Path to Enlightenment and Success Gets Resurfaced in The Bit Ching Book of Change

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The ancient Eastern oracle for divine guidance – the venerable “I Ching, or Book of Changes” – gets a radical makeover in a new self-help book from Peripate Press that offers guidance for dealing with today's challenges

co-author, head of The Slocum Group

Russ Slocum

It’s like guidance from a sort of Buddha with brass balls.

With roots going back some 5000 years, “The I Ching: Book of Changes” is on par with the Bible and the Koran – a sacred text among the Chinese, the common root for Taoism and Confucianism, and a valued guide for followers of Buddhism. Of the thousands of translations, interpretations and derivations, the most radical yet might be the Bit Ching Book of Change, a new paperback from Peripate Press.

According to Russell Slocum, the newly “Bit Ching Book of Change” didn’t start out with any intentional ties to the venerable I Ching. ” the 5000-year old text widely considered to be the foundation for all Eastern philosophy.

Co-author Jim Gentile “was building a studio for M. Night Shayamalan around the time that the Sixth Sense was hot,” explains Mr. Slocum. “‘I see dead people’ was the catchphrase of the day. Jim said, ‘You wanna write a book with me? It’s called ‘I See Dumb People, They’re Everywhere.’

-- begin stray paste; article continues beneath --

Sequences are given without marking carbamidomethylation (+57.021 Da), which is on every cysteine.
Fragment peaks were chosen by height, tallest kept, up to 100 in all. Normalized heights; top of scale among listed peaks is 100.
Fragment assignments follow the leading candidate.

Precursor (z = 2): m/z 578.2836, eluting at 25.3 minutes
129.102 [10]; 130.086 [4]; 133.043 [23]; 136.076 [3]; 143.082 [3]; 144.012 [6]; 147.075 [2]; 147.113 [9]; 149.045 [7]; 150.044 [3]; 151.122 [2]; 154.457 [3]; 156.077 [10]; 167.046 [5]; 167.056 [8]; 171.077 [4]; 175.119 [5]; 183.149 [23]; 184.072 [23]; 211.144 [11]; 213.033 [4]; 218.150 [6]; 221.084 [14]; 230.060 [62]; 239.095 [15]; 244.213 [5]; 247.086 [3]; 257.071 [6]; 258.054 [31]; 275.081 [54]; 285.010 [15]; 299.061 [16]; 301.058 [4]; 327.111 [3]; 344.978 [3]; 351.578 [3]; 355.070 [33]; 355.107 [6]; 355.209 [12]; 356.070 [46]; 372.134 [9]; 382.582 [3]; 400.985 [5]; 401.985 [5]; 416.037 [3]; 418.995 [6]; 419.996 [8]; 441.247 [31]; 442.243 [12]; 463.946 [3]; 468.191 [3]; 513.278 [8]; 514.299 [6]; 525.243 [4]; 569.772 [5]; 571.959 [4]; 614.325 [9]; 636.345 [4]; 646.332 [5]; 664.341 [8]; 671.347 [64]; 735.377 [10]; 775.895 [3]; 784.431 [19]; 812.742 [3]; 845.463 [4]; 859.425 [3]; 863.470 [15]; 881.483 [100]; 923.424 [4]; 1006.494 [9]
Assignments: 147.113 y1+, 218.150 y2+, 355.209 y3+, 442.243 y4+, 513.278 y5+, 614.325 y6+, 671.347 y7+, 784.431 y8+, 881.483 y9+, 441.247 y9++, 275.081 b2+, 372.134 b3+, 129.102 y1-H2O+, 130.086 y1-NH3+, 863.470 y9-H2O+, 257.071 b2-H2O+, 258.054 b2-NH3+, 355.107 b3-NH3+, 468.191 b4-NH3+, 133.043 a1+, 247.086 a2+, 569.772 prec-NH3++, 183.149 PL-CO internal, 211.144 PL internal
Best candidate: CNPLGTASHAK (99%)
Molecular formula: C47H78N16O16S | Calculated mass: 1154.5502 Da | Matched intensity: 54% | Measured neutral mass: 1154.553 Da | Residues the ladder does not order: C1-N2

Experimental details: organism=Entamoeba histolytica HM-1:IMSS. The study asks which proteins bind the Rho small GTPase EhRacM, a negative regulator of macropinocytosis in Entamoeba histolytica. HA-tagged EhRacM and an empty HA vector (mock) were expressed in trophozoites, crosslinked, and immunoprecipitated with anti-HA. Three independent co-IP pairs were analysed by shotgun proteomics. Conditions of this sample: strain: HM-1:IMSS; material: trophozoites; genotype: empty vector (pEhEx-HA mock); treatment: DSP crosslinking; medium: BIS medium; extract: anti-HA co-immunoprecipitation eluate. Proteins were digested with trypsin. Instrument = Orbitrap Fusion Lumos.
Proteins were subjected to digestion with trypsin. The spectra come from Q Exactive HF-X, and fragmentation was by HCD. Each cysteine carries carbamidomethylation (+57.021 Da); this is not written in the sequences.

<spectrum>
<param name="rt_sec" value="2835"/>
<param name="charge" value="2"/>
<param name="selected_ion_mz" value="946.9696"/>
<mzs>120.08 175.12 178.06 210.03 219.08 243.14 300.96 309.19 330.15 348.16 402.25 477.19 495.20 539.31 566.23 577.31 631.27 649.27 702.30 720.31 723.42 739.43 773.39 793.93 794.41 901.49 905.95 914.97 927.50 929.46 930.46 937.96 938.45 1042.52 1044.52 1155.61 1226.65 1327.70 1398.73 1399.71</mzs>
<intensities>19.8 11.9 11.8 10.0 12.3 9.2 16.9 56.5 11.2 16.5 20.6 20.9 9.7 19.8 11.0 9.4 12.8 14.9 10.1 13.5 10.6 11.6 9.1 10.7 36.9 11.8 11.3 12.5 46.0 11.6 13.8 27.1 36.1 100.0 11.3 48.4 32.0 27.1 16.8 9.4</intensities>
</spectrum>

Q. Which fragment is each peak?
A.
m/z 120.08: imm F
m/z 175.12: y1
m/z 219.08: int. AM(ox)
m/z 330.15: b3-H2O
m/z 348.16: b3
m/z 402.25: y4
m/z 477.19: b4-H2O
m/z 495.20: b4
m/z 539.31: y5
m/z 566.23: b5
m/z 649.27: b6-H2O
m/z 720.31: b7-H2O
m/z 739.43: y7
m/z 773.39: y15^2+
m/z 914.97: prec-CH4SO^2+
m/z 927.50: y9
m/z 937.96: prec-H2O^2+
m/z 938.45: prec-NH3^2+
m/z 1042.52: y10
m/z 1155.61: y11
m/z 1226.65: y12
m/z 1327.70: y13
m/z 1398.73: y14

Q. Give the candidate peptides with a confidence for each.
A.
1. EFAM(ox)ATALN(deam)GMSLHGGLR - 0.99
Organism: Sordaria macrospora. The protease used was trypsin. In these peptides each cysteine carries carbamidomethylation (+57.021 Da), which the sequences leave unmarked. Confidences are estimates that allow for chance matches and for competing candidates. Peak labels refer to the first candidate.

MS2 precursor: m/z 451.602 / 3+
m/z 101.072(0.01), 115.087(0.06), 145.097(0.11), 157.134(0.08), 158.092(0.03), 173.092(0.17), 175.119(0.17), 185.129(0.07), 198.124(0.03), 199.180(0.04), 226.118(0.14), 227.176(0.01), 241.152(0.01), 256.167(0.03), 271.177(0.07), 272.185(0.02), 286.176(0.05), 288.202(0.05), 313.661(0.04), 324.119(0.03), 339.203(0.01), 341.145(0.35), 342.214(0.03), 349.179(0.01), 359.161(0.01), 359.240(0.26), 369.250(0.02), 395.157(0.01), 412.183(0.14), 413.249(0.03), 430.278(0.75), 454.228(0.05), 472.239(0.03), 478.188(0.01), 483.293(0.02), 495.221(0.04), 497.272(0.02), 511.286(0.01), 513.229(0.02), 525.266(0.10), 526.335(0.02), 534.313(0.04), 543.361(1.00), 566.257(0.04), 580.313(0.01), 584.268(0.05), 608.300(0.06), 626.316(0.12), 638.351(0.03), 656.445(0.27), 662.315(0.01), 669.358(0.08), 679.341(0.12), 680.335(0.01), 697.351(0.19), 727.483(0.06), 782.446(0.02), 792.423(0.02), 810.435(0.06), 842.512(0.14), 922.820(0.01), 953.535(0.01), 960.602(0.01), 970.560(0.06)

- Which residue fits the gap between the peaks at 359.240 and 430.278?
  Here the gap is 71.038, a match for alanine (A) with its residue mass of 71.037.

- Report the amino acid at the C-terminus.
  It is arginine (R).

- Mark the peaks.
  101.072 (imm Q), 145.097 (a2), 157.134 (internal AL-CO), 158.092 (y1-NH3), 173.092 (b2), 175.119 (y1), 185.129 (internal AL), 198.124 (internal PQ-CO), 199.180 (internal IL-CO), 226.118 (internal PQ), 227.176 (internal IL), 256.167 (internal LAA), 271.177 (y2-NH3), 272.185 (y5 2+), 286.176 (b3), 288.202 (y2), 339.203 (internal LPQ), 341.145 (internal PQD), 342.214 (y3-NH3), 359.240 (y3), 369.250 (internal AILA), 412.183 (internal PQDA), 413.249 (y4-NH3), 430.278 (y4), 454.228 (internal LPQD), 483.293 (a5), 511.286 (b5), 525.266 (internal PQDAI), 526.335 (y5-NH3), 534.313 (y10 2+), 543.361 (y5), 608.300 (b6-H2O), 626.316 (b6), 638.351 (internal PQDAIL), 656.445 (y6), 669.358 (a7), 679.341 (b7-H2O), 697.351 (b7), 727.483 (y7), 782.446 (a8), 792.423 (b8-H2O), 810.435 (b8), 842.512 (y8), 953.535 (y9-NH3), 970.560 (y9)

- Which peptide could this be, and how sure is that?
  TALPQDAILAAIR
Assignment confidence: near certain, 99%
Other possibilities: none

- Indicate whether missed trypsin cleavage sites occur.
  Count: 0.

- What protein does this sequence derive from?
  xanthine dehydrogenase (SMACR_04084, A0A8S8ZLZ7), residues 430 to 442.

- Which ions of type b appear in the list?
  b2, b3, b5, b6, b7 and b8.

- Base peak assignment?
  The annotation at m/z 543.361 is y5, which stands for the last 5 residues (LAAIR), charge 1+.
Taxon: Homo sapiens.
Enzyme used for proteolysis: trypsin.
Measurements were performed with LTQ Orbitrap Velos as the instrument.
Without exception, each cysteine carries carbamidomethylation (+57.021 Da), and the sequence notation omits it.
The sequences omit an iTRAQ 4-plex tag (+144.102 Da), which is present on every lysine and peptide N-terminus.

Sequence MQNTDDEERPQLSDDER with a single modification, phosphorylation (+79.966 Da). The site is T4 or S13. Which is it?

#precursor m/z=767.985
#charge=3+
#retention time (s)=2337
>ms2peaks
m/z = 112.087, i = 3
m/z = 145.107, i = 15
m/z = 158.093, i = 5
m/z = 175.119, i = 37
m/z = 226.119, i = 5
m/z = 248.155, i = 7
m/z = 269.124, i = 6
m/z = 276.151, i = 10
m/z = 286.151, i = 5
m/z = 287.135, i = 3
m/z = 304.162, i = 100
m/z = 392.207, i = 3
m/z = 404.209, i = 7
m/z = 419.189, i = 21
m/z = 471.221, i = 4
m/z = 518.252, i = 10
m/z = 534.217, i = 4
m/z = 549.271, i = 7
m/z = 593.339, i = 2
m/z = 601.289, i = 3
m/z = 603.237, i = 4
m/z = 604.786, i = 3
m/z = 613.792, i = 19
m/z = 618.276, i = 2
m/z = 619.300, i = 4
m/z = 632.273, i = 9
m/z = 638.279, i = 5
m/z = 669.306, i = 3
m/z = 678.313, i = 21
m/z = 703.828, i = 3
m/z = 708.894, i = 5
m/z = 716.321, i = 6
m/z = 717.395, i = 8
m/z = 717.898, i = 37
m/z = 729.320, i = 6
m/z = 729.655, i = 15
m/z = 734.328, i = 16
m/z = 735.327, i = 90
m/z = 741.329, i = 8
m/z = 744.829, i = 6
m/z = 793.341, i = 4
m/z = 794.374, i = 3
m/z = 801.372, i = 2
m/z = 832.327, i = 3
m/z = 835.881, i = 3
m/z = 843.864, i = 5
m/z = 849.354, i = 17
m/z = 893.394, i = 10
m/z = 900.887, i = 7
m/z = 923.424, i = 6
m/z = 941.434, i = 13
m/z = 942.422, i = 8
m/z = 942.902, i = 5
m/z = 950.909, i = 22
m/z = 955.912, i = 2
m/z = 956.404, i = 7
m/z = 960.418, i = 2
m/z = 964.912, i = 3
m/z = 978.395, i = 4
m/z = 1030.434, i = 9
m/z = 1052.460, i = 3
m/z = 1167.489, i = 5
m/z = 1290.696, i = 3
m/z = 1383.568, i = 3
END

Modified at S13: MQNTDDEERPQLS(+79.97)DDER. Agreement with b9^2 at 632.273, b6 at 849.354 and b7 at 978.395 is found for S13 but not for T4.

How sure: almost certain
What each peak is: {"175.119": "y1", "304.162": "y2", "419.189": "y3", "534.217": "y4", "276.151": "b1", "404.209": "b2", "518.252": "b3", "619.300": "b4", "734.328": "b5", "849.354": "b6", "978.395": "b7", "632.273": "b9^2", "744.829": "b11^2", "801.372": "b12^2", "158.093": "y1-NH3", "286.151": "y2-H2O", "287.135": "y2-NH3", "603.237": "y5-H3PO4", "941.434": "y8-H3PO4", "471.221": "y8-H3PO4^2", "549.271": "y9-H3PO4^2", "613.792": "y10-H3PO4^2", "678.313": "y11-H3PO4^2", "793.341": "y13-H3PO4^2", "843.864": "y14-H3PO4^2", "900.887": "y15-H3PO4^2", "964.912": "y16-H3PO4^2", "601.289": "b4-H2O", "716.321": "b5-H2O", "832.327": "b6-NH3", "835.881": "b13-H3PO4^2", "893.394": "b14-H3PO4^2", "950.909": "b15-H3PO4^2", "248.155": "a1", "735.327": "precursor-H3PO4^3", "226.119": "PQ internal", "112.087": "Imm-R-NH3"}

“The concept was that life is not as complicated as most people think it is, that most of their problems and obstacles are self-made,” says Mr. Slocum, a marketing professional and long-time friend and business associate of coauthor Mr. Gentile, founder of North Star Construction, Polaris Properties and a number of other enterprises in Eastern Pennsylvania.

“Jim had a pad of phrases representing guiding principles that he uses for dealing with people and challenges, and practically all of the one-liners had an element of humor, irony or jolt to them,” continues Mr. Slocum. “We spent days discussing the principles as he explained each one and related stories about how he applied it. I was familiar with some of the stories, but most of them were new, and almost all of them had a punch line. You don’t often hear anything from Jim that doesn’t end with a laugh.

“Throughout the interviews he would occasionally make references to Eastern philosophy. Until that point I had no idea that he was steeped in a lot of those principles. He gave me a copy of the I Ching to read. As I went through the tapes to organize the concepts into a rough draft, I was surprised to see how much of it closely paralleled the 64 kuas of the I Ching.”

The result is “The Bit Ching Book of Change: Reinterpreting the Ancient Wisdom of The I Ching to Deal with Modern Day Morons & Confusion,” now available online from Amazon, Barnes and Noble and a host of other web-based retailers. Gentile and Slocum’s modern guide to defining and achieving one’s own idea of success and happiness doesn’t always tread lightly on the path to enlightenment. There may be a serious message behind most of the chapters, but the authors don’t hold back on humorously skewering the common practices and personality traits that they feel get in the way.

As one reviewer put it, “It’s like guidance from a sort of Buddha with brass balls.”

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